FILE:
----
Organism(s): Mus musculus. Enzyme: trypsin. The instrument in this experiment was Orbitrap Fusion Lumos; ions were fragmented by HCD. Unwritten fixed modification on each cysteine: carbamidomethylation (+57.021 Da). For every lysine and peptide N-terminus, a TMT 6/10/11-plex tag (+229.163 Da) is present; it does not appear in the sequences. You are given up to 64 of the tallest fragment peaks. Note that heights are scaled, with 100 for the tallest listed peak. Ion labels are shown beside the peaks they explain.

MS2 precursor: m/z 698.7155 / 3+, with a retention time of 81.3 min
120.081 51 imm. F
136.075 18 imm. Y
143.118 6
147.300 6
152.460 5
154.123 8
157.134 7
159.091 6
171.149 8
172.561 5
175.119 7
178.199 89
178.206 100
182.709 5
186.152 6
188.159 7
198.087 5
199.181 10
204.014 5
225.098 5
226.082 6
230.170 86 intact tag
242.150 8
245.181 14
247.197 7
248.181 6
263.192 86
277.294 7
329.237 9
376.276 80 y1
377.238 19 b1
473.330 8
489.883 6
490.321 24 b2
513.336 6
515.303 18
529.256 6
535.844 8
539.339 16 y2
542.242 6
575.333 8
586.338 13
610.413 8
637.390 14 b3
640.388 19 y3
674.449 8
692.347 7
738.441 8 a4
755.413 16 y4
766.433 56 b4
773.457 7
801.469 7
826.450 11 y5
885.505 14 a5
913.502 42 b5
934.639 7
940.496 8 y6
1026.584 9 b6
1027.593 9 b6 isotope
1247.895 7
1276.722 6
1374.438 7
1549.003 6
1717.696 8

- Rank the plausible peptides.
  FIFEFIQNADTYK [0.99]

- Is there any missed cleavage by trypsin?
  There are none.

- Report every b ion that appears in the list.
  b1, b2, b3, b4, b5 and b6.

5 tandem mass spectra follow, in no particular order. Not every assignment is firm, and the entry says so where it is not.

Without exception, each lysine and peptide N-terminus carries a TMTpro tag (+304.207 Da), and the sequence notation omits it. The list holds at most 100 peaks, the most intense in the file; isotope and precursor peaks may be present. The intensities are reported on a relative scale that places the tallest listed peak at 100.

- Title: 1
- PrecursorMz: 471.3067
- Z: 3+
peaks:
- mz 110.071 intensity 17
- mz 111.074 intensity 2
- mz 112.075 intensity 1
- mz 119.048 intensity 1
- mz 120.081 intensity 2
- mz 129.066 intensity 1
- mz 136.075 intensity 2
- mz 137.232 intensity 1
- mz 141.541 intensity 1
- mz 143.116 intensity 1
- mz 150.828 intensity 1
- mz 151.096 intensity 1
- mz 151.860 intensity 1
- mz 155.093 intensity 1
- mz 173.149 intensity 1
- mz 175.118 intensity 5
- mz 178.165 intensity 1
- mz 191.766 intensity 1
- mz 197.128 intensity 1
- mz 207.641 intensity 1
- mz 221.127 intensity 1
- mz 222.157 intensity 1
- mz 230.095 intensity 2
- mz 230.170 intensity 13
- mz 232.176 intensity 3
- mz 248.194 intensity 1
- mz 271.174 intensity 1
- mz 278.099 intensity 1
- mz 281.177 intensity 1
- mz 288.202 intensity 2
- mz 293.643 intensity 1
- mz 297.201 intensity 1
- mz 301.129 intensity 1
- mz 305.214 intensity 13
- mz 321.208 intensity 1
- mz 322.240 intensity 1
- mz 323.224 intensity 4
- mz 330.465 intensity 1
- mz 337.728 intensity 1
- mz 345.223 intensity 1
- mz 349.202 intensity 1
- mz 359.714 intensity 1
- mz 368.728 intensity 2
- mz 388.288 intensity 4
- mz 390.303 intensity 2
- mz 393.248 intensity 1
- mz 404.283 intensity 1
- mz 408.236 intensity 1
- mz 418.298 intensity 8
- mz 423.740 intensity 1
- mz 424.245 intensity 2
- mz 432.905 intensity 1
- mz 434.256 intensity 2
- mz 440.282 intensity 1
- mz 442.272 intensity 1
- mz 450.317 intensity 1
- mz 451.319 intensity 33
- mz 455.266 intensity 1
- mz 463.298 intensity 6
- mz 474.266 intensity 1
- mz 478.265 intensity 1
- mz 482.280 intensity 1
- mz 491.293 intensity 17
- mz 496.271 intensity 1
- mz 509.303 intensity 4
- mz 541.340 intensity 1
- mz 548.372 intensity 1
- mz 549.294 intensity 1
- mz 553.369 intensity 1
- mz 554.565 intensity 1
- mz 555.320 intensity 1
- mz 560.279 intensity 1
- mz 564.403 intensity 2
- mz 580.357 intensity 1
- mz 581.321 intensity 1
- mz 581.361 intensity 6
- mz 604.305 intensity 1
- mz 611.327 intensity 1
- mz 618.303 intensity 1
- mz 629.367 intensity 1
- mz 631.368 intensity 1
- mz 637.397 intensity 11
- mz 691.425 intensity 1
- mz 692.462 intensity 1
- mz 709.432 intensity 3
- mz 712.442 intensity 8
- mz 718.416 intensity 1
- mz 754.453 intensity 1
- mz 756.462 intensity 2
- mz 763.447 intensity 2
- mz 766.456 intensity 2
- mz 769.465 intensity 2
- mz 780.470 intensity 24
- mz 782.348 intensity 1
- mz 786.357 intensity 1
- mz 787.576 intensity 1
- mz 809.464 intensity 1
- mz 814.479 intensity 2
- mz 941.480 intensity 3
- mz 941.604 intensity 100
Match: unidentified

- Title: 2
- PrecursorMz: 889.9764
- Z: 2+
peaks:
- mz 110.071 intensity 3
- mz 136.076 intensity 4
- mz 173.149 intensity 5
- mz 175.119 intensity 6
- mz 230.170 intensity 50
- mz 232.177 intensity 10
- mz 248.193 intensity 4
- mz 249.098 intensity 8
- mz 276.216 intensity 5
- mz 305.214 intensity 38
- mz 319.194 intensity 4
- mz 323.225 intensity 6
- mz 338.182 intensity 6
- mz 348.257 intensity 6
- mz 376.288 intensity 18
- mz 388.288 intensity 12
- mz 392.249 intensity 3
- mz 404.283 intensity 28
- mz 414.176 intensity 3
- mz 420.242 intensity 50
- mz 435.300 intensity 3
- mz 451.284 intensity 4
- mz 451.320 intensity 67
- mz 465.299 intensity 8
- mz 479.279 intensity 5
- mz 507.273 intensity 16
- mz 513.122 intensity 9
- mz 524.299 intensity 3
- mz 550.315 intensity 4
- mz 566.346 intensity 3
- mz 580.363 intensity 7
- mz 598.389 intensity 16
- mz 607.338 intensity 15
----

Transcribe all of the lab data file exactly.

Organism(s): Mus musculus. Enzyme: trypsin. The instrument in this experiment was Orbitrap Fusion Lumos; ions were fragmented by HCD. Unwritten fixed modification on each cysteine: carbamidomethylation (+57.021 Da). For every lysine and peptide N-terminus, a TMT 6/10/11-plex tag (+229.163 Da) is present; it does not appear in the sequences. You are given up to 64 of the tallest fragment peaks. Note that heights are scaled, with 100 for the tallest listed peak. Ion labels are shown beside the peaks they explain.

MS2 precursor: m/z 698.7155 / 3+, with a retention time of 81.3 min
120.081 51 imm. F
136.075 18 imm. Y
143.118 6
147.300 6
152.460 5
154.123 8
157.134 7
159.091 6
171.149 8
172.561 5
175.119 7
178.199 89
178.206 100
182.709 5
186.152 6
188.159 7
198.087 5
199.181 10
204.014 5
225.098 5
226.082 6
230.170 86 intact tag
242.150 8
245.181 14
247.197 7
248.181 6
263.192 86
277.294 7
329.237 9
376.276 80 y1
377.238 19 b1
473.330 8
489.883 6
490.321 24 b2
513.336 6
515.303 18
529.256 6
535.844 8
539.339 16 y2
542.242 6
575.333 8
586.338 13
610.413 8
637.390 14 b3
640.388 19 y3
674.449 8
692.347 7
738.441 8 a4
755.413 16 y4
766.433 56 b4
773.457 7
801.469 7
826.450 11 y5
885.505 14 a5
913.502 42 b5
934.639 7
940.496 8 y6
1026.584 9 b6
1027.593 9 b6 isotope
1247.895 7
1276.722 6
1374.438 7
1549.003 6
1717.696 8

- Rank the plausible peptides.
  FIFEFIQNADTYK [0.99]

- Is there any missed cleavage by trypsin?
  There are none.

- Report every b ion that appears in the list.
  b1, b2, b3, b4, b5 and b6.

5 tandem mass spectra follow, in no particular order. Not every assignment is firm, and the entry says so where it is not.

Without exception, each lysine and peptide N-terminus carries a TMTpro tag (+304.207 Da), and the sequence notation omits it. The list holds at most 100 peaks, the most intense in the file; isotope and precursor peaks may be present. The intensities are reported on a relative scale that places the tallest listed peak at 100.

- Title: 1
- PrecursorMz: 471.3067
- Z: 3+
peaks:
- mz 110.071 intensity 17
- mz 111.074 intensity 2
- mz 112.075 intensity 1
- mz 119.048 intensity 1
- mz 120.081 intensity 2
- mz 129.066 intensity 1
- mz 136.075 intensity 2
- mz 137.232 intensity 1
- mz 141.541 intensity 1
- mz 143.116 intensity 1
- mz 150.828 intensity 1
- mz 151.096 intensity 1
- mz 151.860 intensity 1
- mz 155.093 intensity 1
- mz 173.149 intensity 1
- mz 175.118 intensity 5
- mz 178.165 intensity 1
- mz 191.766 intensity 1
- mz 197.128 intensity 1
- mz 207.641 intensity 1
- mz 221.127 intensity 1
- mz 222.157 intensity 1
- mz 230.095 intensity 2
- mz 230.170 intensity 13
- mz 232.176 intensity 3
- mz 248.194 intensity 1
- mz 271.174 intensity 1
- mz 278.099 intensity 1
- mz 281.177 intensity 1
- mz 288.202 intensity 2
- mz 293.643 intensity 1
- mz 297.201 intensity 1
- mz 301.129 intensity 1
- mz 305.214 intensity 13
- mz 321.208 intensity 1
- mz 322.240 intensity 1
- mz 323.224 intensity 4
- mz 330.465 intensity 1
- mz 337.728 intensity 1
- mz 345.223 intensity 1
- mz 349.202 intensity 1
- mz 359.714 intensity 1
- mz 368.728 intensity 2
- mz 388.288 intensity 4
- mz 390.303 intensity 2
- mz 393.248 intensity 1
- mz 404.283 intensity 1
- mz 408.236 intensity 1
- mz 418.298 intensity 8
- mz 423.740 intensity 1
- mz 424.245 intensity 2
- mz 432.905 intensity 1
- mz 434.256 intensity 2
- mz 440.282 intensity 1
- mz 442.272 intensity 1
- mz 450.317 intensity 1
- mz 451.319 intensity 33
- mz 455.266 intensity 1
- mz 463.298 intensity 6
- mz 474.266 intensity 1
- mz 478.265 intensity 1
- mz 482.280 intensity 1
- mz 491.293 intensity 17
- mz 496.271 intensity 1
- mz 509.303 intensity 4
- mz 541.340 intensity 1
- mz 548.372 intensity 1
- mz 549.294 intensity 1
- mz 553.369 intensity 1
- mz 554.565 intensity 1
- mz 555.320 intensity 1
- mz 560.279 intensity 1
- mz 564.403 intensity 2
- mz 580.357 intensity 1
- mz 581.321 intensity 1
- mz 581.361 intensity 6
- mz 604.305 intensity 1
- mz 611.327 intensity 1
- mz 618.303 intensity 1
- mz 629.367 intensity 1
- mz 631.368 intensity 1
- mz 637.397 intensity 11
- mz 691.425 intensity 1
- mz 692.462 intensity 1
- mz 709.432 intensity 3
- mz 712.442 intensity 8
- mz 718.416 intensity 1
- mz 754.453 intensity 1
- mz 756.462 intensity 2
- mz 763.447 intensity 2
- mz 766.456 intensity 2
- mz 769.465 intensity 2
- mz 780.470 intensity 24
- mz 782.348 intensity 1
- mz 786.357 intensity 1
- mz 787.576 intensity 1
- mz 809.464 intensity 1
- mz 814.479 intensity 2
- mz 941.480 intensity 3
- mz 941.604 intensity 100
Match: unidentified

- Title: 2
- PrecursorMz: 889.9764
- Z: 2+
peaks:
- mz 110.071 intensity 3
- mz 136.076 intensity 4
- mz 173.149 intensity 5
- mz 175.119 intensity 6
- mz 230.170 intensity 50
- mz 232.177 intensity 10
- mz 248.193 intensity 4
- mz 249.098 intensity 8
- mz 276.216 intensity 5
- mz 305.214 intensity 38
- mz 319.194 intensity 4
- mz 323.225 intensity 6
- mz 338.182 intensity 6
- mz 348.257 intensity 6
- mz 376.288 intensity 18
- mz 388.288 intensity 12
- mz 392.249 intensity 3
- mz 404.283 intensity 28
- mz 414.176 intensity 3
- mz 420.242 intensity 50
- mz 435.300 intensity 3
- mz 451.284 intensity 4
- mz 451.320 intensity 67
- mz 465.299 intensity 8
- mz 479.279 intensity 5
- mz 507.273 intensity 16
- mz 513.122 intensity 9
- mz 524.299 intensity 3
- mz 550.315 intensity 4
- mz 566.346 intensity 3
- mz 580.363 intensity 7
- mz 598.389 intensity 16
- mz 607.338 intensity 15